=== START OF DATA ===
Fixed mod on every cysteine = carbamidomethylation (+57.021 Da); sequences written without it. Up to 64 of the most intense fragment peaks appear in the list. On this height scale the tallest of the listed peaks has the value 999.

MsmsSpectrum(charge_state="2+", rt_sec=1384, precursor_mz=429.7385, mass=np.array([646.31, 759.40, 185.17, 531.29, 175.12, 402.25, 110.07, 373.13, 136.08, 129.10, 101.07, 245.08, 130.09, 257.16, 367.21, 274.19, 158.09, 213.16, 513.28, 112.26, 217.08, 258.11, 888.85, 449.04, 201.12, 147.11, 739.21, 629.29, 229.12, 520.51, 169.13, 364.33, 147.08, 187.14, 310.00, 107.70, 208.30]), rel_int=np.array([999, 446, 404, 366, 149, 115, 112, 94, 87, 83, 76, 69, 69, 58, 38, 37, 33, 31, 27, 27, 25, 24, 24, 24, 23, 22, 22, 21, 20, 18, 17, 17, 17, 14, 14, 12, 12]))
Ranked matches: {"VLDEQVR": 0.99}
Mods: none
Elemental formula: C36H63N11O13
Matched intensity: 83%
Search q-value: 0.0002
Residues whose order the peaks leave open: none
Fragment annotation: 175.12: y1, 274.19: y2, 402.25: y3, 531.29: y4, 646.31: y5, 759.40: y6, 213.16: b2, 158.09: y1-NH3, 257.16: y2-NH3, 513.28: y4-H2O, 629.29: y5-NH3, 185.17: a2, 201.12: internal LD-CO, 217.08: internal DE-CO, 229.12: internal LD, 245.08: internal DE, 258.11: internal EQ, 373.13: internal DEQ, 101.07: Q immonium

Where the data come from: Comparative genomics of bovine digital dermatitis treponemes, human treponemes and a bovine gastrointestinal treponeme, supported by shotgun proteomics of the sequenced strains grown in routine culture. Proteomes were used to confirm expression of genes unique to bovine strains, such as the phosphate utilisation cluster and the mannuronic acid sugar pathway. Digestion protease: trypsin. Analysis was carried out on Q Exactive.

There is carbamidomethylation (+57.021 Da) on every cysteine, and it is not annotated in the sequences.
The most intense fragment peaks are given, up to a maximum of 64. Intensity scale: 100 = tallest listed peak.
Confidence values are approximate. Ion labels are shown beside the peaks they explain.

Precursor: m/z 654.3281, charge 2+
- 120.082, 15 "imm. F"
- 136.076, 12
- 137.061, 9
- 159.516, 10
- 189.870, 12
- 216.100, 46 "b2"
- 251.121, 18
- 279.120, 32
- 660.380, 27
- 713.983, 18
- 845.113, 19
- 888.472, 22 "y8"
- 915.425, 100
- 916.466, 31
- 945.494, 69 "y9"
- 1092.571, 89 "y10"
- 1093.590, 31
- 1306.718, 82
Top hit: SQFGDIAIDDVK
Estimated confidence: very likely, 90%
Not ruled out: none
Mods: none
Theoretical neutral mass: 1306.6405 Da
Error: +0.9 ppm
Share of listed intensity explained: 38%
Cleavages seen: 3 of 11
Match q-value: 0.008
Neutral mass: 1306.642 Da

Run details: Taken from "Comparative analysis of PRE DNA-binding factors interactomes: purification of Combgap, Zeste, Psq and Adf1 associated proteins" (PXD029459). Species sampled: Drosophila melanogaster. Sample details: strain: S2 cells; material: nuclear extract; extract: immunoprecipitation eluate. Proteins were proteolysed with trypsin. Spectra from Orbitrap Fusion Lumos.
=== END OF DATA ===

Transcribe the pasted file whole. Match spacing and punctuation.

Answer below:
Fixed mod on every cysteine = carbamidomethylation (+57.021 Da); sequences written without it. Up to 64 of the most intense fragment peaks appear in the list. On this height scale the tallest of the listed peaks has the value 999.

MsmsSpectrum(charge_state="2+", rt_sec=1384, precursor_mz=429.7385, mass=np.array([646.31, 759.40, 185.17, 531.29, 175.12, 402.25, 110.07, 373.13, 136.08, 129.10, 101.07, 245.08, 130.09, 257.16, 367.21, 274.19, 158.09, 213.16, 513.28, 112.26, 217.08, 258.11, 888.85, 449.04, 201.12, 147.11, 739.21, 629.29, 229.12, 520.51, 169.13, 364.33, 147.08, 187.14, 310.00, 107.70, 208.30]), rel_int=np.array([999, 446, 404, 366, 149, 115, 112, 94, 87, 83, 76, 69, 69, 58, 38, 37, 33, 31, 27, 27, 25, 24, 24, 24, 23, 22, 22, 21, 20, 18, 17, 17, 17, 14, 14, 12, 12]))
Ranked matches: {"VLDEQVR": 0.99}
Mods: none
Elemental formula: C36H63N11O13
Matched intensity: 83%
Search q-value: 0.0002
Residues whose order the peaks leave open: none
Fragment annotation: 175.12: y1, 274.19: y2, 402.25: y3, 531.29: y4, 646.31: y5, 759.40: y6, 213.16: b2, 158.09: y1-NH3, 257.16: y2-NH3, 513.28: y4-H2O, 629.29: y5-NH3, 185.17: a2, 201.12: internal LD-CO, 217.08: internal DE-CO, 229.12: internal LD, 245.08: internal DE, 258.11: internal EQ, 373.13: internal DEQ, 101.07: Q immonium

Where the data come from: Comparative genomics of bovine digital dermatitis treponemes, human treponemes and a bovine gastrointestinal treponeme, supported by shotgun proteomics of the sequenced strains grown in routine culture. Proteomes were used to confirm expression of genes unique to bovine strains, such as the phosphate utilisation cluster and the mannuronic acid sugar pathway. Digestion protease: trypsin. Analysis was carried out on Q Exactive.

There is carbamidomethylation (+57.021 Da) on every cysteine, and it is not annotated in the sequences.
The most intense fragment peaks are given, up to a maximum of 64. Intensity scale: 100 = tallest listed peak.
Confidence values are approximate. Ion labels are shown beside the peaks they explain.

Precursor: m/z 654.3281, charge 2+
- 120.082, 15 "imm. F"
- 136.076, 12
- 137.061, 9
- 159.516, 10
- 189.870, 12
- 216.100, 46 "b2"
- 251.121, 18
- 279.120, 32
- 660.380, 27
- 713.983, 18
- 845.113, 19
- 888.472, 22 "y8"
- 915.425, 100
- 916.466, 31
- 945.494, 69 "y9"
- 1092.571, 89 "y10"
- 1093.590, 31
- 1306.718, 82
Top hit: SQFGDIAIDDVK
Estimated confidence: very likely, 90%
Not ruled out: none
Mods: none
Theoretical neutral mass: 1306.6405 Da
Error: +0.9 ppm
Share of listed intensity explained: 38%
Cleavages seen: 3 of 11
Match q-value: 0.008
Neutral mass: 1306.642 Da

Run details: Taken from "Comparative analysis of PRE DNA-binding factors interactomes: purification of Combgap, Zeste, Psq and Adf1 associated proteins" (PXD029459). Species sampled: Drosophila melanogaster. Sample details: strain: S2 cells; material: nuclear extract; extract: immunoprecipitation eluate. Proteins were proteolysed with trypsin. Spectra from Orbitrap Fusion Lumos.